In 1918 the Royal Air Force was created through the amalgamation of the army's Royal Flying Corps and the navy's Royal Naval Air Service. As preparations were made for this new venture, one of the details that had to be sorted out was how the new service's officers would be paid.
Officers of the Royal Flying Corps, by far the larger of the two founding bodies, were paid through the army agent Cox & Co, and the latter therefore assumed that it would perform the same role for the new RAF. Its smaller competitor Holt & Co - an RBS constituent - saw things differently. The RAF was, it reasoned, a wholly new service, and in November 1917 it applied to the Air Board for the privilege of managing at least a portion of its pay requirements.
Cox & Co was appalled. All the armed services - and the pay agents that supported them - had a shared respect for tradition. Poaching customers, as Cox's saw it, was not correct behaviour. For many weeks, terse letters flew between Cox's, Holt's and the Air Ministry. Finally, in February 1918, an agreement was reached. Cox & Co would handle pay for the flying officers and Holt & Co for the technical and administrative officers. The new arrangements started from 31 March 1918 and brought 4,000 new officers into Holt & Co’s pay agency.
Both agencies wrote to the officers they would now be paying, explaining the new arrangements. Cox & Co also wrote to the officers it was losing, discreetly mentioning that there was no need to move their bank accounts - they could ask Holt's to remit their pay to any bank, including Cox & Co. Both agents instructed staff not to tout for business, although it seems at least some ignored the instruction. A female clerk at Holt's reported that 'when her brother called at Cox’s recently and mentioned about transferring his account here, he was informed that he had better not transfer his account from them to us, as we were in an awful mess and he would not get any pay or attention if he brought his account here.' Holt's claimed its staff were above such conduct. One senior manager wrote 'I cannot imagine that any of our staff would tell an officer that he better transfer his account to us, as he would then get his pay quicker.' Nevertheless, the remark itself perhaps suggests that he could indeed imagine such a thing.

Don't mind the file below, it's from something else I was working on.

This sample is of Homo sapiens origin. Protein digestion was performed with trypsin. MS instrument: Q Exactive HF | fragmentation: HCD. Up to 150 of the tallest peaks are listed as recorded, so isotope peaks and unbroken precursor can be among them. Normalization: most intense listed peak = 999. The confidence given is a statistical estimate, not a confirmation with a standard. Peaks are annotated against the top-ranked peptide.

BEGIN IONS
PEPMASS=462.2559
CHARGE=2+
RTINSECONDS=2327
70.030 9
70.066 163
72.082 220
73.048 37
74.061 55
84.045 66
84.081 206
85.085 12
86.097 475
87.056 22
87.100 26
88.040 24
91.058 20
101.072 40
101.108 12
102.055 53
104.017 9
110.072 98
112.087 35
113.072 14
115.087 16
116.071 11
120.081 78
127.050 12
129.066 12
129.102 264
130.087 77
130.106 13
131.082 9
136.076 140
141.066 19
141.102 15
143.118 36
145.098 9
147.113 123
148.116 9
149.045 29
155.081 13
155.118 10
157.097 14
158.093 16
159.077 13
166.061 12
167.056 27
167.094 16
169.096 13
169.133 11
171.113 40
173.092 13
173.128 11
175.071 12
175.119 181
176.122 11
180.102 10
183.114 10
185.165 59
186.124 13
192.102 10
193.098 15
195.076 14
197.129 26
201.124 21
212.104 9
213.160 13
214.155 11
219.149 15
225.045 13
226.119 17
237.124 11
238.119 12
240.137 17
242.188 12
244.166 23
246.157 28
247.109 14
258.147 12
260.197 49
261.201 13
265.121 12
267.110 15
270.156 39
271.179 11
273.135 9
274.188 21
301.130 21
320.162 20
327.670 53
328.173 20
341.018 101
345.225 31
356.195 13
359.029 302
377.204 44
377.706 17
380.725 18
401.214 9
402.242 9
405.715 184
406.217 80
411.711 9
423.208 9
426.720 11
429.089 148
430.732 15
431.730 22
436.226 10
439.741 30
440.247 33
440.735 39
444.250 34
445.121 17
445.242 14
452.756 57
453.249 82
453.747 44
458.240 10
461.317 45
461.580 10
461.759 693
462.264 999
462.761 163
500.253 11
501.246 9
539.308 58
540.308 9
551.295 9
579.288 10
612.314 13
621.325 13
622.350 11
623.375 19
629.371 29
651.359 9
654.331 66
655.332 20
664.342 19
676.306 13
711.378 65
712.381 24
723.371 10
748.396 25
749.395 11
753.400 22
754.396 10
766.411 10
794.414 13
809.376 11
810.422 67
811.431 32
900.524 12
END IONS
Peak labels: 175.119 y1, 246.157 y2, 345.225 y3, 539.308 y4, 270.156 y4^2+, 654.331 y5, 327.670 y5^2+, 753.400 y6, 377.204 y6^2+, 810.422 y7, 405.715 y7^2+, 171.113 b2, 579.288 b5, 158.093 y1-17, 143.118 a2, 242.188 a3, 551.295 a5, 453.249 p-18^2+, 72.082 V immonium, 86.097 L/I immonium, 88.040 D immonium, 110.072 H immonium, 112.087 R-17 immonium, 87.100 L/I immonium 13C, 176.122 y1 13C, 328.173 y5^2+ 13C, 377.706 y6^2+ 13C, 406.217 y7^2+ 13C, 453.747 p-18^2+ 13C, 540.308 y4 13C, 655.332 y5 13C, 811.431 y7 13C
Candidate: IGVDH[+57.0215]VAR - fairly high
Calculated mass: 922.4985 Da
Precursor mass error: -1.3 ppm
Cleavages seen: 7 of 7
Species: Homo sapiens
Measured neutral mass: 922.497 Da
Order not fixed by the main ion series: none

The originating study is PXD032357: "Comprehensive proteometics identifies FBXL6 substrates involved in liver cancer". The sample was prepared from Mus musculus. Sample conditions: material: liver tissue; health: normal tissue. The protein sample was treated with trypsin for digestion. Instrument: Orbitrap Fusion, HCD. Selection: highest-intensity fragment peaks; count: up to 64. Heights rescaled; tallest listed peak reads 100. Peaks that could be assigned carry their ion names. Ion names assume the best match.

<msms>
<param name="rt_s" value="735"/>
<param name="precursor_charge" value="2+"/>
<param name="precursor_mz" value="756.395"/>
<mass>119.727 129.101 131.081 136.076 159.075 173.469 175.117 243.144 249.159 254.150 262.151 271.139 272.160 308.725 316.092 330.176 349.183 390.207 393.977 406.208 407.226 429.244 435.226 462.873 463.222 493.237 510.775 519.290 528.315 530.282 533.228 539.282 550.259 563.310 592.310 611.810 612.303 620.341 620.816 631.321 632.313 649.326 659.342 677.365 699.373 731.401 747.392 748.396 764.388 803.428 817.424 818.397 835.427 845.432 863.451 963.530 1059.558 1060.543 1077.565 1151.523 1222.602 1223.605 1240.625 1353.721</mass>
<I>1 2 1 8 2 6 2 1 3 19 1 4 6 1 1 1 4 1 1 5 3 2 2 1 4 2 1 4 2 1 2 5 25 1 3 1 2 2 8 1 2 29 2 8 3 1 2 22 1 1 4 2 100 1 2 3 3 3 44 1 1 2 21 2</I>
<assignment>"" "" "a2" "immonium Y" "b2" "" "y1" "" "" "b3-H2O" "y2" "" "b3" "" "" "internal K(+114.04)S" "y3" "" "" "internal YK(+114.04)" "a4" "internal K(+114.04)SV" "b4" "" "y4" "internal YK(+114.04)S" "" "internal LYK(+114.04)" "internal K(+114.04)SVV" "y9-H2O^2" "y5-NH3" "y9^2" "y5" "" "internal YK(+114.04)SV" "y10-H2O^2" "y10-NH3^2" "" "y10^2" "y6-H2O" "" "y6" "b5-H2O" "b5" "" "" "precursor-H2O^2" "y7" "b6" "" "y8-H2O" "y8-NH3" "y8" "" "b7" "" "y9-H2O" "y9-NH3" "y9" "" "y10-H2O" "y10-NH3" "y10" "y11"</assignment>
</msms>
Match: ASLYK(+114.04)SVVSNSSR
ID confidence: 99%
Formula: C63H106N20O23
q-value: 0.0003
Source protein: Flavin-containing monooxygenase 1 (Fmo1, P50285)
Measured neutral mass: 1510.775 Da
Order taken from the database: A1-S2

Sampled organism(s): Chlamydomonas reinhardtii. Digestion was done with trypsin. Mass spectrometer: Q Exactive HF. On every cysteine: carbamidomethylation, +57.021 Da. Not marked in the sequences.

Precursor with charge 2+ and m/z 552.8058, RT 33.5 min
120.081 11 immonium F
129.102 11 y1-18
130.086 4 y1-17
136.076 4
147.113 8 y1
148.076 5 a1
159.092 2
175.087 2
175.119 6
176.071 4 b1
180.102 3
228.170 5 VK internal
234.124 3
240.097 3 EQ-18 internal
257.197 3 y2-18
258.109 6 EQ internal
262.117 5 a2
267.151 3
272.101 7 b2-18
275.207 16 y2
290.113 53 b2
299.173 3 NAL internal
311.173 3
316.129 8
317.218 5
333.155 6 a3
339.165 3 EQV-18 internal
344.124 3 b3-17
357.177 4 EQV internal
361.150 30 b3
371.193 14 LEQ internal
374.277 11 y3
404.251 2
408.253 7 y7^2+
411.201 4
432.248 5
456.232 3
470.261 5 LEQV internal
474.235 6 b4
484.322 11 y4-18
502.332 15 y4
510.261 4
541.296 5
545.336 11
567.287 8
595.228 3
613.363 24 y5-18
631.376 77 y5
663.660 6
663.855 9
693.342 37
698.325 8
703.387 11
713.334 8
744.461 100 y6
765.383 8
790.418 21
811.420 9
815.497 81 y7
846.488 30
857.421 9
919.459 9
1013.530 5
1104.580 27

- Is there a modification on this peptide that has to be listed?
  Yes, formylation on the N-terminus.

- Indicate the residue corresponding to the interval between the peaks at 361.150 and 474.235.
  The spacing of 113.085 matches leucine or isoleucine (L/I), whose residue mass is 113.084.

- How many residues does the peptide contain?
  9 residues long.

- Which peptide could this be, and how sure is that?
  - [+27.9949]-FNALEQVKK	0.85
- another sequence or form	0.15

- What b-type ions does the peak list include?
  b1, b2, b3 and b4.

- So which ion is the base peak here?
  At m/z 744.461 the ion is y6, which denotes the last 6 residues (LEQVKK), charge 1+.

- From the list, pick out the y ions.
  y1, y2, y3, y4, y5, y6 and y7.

One of the officers Holt & Co took over was Major General Hugh Trenchard, Chief of Air Staff, who is often described as the Father of the Royal Air Force. Holt's would have been tremendously proud to count him among its customers, and must therefore have been disappointed in February 1918 to receive a letter from him, asking for his pay to be remitted to his account with Cox & Co. After 27 years as a Cox's customer, he explained, he wished to continue his long-standing banking relationship - 'I hope you will understand my reasons.'
There were some teething problems as information about officers and their pay was passed between the two agents. In many cases, officers serving in far-flung places couldn't be contacted in time to get firm instructions from them before the new arrangements began. Within a few months, however, the system had stabilised, and a new tradition had begun.